Carroll and Kunkel also got used to hearing "Moscow Nights," the Russian equivalent of "Moon River." "Every night, someone would get drunk and sing it!" Russians, they found, also liked country music to the extent of adopting affected Southern-American accents. "That's how they think everyone in America talks. One guy knew all the American phrases, from 'right on' to 'solid'; he also recited verbatim an advertisement from a San Fransisco car painting shop that he picked up on his shortwave set."
As the Forum progressed, the side trips ranged farther afield -- to sports camps, to experimental communes. "And of course everybody was drunk because there was a lot of vodka. If one thing was predicatble, you knew that around 6 o'clock you were going to be in a dining room with food and vodka and that after that all hell was going to break loose. But that was also the best chance to sit down and talk with the Russians and find out how they really felt about things. That was really rewarding."
Adds Kunkel, "Once the Russians start drinking, there aren't any inhibitions. You could say practically anything to them and they wouldn't find it offensive. I really don't drink a lot, so it was an experience for me. They warned us there would be toasts and that we'd have to drink; and the third toast was always to the women, some sort of custom that started in Siberia. By the first toast I was sailing, by the second I was almost out of it; but it's a different kind of high than whiskey -- it sustains you."
The trip created a delicate balance between the fun and the serious sides of life. The daytime conferences would sometimes reconvene after dinner and run deep into the night. The issue of nuclear disarmament was "the biggest, the heaviest, the most emotional," says Carroll, adding that "the bottom line everywhere was that more dialogue was needed."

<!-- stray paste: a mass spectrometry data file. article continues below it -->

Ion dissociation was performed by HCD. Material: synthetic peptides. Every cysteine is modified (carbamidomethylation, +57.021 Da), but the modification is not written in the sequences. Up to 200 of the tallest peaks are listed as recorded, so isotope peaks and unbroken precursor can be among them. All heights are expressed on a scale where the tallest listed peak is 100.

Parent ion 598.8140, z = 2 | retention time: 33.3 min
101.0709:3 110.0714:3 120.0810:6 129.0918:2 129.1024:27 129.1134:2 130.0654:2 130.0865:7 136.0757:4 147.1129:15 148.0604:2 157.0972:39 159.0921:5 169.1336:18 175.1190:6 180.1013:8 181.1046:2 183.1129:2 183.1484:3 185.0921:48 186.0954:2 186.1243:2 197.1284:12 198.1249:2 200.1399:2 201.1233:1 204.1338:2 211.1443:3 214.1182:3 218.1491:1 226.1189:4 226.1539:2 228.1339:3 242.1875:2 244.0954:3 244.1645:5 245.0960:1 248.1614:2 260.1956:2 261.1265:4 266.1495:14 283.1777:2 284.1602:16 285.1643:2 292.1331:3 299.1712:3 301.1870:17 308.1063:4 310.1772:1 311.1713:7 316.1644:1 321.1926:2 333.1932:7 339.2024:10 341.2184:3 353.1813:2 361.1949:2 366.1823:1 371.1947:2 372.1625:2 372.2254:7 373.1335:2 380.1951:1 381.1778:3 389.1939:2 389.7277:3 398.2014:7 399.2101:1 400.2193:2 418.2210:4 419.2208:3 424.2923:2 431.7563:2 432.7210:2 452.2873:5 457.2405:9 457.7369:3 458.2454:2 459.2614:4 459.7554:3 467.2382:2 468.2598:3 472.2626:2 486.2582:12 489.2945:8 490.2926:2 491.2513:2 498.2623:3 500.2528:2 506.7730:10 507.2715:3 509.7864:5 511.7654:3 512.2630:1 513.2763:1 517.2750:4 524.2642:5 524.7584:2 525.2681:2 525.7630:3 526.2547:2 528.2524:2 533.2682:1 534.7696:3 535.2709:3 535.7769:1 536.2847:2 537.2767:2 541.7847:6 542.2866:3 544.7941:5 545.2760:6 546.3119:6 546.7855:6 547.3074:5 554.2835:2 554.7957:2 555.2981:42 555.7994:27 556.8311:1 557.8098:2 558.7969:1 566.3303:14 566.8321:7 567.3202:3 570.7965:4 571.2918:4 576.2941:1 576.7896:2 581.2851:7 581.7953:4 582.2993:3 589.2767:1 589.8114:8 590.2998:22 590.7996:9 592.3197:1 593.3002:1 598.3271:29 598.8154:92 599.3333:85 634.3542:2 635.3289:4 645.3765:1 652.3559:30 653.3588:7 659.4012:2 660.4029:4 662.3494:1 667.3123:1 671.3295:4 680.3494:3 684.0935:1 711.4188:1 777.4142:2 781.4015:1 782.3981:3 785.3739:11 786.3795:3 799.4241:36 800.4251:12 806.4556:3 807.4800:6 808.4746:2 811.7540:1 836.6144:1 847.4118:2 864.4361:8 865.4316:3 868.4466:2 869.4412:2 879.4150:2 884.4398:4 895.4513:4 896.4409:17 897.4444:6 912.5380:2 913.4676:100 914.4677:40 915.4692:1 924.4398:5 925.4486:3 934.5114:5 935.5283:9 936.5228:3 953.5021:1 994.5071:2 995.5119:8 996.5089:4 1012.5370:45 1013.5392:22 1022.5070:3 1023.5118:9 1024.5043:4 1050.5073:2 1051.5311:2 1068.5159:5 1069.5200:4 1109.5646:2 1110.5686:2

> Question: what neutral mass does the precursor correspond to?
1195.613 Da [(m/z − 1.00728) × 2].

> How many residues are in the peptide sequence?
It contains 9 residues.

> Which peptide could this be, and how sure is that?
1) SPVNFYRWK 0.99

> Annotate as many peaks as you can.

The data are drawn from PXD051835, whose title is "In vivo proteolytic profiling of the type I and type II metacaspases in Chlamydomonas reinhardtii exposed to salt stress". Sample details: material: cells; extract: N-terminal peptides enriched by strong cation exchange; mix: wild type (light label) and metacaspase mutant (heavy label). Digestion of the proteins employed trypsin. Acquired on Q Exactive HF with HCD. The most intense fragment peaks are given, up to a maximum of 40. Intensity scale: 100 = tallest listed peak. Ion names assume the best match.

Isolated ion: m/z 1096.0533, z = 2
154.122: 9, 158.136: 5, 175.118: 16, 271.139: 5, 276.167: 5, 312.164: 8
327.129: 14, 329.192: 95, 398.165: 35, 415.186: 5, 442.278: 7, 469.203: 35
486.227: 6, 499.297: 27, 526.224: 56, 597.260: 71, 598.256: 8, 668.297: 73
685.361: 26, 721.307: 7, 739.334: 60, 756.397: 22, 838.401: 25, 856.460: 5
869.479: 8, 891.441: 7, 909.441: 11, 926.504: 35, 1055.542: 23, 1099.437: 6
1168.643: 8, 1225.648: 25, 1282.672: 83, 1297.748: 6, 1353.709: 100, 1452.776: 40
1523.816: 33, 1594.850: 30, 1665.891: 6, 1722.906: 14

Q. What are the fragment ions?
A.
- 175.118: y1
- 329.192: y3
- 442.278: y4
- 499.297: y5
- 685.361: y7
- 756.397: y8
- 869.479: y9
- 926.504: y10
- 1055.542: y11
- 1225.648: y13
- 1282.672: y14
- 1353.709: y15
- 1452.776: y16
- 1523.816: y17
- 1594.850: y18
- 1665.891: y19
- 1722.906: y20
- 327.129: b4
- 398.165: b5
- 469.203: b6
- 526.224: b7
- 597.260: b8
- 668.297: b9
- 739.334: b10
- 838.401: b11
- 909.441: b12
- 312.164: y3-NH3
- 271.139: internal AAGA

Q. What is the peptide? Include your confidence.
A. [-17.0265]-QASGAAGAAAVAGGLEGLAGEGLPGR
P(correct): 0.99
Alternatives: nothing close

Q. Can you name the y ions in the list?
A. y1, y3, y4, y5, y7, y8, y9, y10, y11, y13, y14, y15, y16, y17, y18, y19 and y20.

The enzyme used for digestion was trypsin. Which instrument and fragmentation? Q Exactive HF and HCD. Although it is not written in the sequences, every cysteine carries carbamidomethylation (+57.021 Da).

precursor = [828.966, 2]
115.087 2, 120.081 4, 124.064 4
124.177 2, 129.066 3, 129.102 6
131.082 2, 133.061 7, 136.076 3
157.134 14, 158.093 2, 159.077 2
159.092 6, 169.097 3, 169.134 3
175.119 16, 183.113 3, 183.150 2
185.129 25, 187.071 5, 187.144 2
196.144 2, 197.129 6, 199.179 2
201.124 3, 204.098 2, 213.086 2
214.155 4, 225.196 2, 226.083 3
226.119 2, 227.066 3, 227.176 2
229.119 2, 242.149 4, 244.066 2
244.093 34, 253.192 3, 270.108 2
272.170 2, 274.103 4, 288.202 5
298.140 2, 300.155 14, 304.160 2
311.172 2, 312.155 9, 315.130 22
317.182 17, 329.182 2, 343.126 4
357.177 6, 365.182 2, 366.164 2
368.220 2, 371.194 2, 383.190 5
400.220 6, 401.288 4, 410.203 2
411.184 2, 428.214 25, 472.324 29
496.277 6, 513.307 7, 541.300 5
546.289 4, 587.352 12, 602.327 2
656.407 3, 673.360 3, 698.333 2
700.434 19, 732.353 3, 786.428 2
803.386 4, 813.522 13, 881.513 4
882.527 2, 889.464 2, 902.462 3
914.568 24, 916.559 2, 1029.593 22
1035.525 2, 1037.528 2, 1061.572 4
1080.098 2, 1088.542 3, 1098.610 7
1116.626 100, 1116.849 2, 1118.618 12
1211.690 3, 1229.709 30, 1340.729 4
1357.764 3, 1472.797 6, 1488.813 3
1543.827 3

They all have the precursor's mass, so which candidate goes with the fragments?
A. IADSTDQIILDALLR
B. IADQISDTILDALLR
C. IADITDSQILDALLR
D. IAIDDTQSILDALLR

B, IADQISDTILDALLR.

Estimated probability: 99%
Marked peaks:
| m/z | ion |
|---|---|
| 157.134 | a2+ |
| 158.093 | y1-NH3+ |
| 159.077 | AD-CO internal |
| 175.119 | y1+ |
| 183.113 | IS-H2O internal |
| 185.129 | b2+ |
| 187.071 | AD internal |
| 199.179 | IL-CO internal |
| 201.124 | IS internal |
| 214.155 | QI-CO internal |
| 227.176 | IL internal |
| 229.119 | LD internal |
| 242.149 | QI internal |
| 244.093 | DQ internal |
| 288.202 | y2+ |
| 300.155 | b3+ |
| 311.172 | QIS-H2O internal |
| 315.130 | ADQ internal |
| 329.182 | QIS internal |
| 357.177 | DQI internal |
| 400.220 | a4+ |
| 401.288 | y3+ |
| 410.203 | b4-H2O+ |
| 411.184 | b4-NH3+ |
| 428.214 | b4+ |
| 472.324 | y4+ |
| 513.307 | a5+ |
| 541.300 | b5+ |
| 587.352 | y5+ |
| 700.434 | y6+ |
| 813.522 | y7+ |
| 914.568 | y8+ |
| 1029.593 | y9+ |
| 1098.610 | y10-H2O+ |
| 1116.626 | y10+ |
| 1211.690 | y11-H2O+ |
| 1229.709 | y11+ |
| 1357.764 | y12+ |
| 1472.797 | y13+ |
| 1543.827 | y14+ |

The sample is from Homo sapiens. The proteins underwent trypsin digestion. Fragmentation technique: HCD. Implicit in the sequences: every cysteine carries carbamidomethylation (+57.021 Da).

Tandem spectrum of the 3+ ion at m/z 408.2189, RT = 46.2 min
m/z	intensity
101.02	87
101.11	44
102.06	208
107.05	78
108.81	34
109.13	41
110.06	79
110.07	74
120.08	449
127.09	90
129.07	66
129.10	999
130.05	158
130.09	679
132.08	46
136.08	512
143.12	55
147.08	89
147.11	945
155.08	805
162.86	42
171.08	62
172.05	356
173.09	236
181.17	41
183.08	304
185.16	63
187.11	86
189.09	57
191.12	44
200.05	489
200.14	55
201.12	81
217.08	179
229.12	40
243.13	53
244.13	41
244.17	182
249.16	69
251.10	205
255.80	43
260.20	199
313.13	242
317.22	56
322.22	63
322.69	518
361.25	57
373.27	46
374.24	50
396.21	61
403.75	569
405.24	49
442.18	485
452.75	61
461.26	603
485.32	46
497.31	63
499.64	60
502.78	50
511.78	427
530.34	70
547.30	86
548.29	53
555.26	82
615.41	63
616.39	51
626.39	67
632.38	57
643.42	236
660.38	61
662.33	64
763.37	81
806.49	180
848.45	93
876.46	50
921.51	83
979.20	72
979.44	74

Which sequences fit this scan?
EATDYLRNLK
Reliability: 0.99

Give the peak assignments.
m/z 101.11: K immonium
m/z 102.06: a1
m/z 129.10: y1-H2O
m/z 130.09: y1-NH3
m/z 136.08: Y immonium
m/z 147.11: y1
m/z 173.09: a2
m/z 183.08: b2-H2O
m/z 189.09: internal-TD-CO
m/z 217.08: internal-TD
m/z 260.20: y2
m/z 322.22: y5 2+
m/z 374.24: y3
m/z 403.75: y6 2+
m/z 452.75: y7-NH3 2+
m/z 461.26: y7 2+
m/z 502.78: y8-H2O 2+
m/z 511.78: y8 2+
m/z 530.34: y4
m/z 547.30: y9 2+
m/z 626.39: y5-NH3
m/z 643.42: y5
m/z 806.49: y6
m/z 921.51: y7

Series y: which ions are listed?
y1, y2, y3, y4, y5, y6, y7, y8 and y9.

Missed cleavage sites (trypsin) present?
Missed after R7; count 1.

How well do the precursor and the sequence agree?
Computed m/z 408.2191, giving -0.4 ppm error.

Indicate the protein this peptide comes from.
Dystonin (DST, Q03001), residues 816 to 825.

There were touchy subjects on both sides -- Afghanistan, Vietnam, Poland, El Salvador -- but the delegates always maintained the dialogue. "There's no real cultural exchange between our countries," says Carroll, and that's too bad, he continues, "because they're folks, just folks . . . There's no arena to break through all that. That hit everybody about halfway through and we all got pretty depressed."
At almost the same time, he says, fatigue was setting in. "Margot and I were familiar with 'banana time' from earlier tours, but it set in early because we lost a night's sleep that you didn't get back going over." Everyone faced a grueling schedule -- up at 7 or 7:30 every day, all-day commissions. And sometimes, their plane would land somewhere in the middle of the night and the delegates would get waltzed up to a big dinner with the local mayor. "It was their chance to receive the Americans, but all we wanted was to get somewhere and sleep. Everyone had a day when they missed something so they could get extra sleep. And of course, the whole trip was very emotional."
It was an emotional homecoming too: Carroll found out that one of his songs, already chosen as the title track of Linda Ronstadt's new album, would also be her first single in two years. "Bill Danoff also an ex-Starlander and now Carroll's publisher and manager landed it by playing her my first demo tape at Christmas." The Starland crew and Rondstadt had known each other from sharing adjacent California beachhouses during the recording of Starland's "Rear-View Mirror" several years ago. Carroll still hasn't heard Ronstadt's version, due out in mid-September, "though they just called to see if they could change the title." The song: "Want Love? Get Closer," now known as "Get Closer."
"I was passed out on the beach at Rehoboth when they called, so Bill was wise in saying 'sure.' I'm curious to see just how she ended up doing it."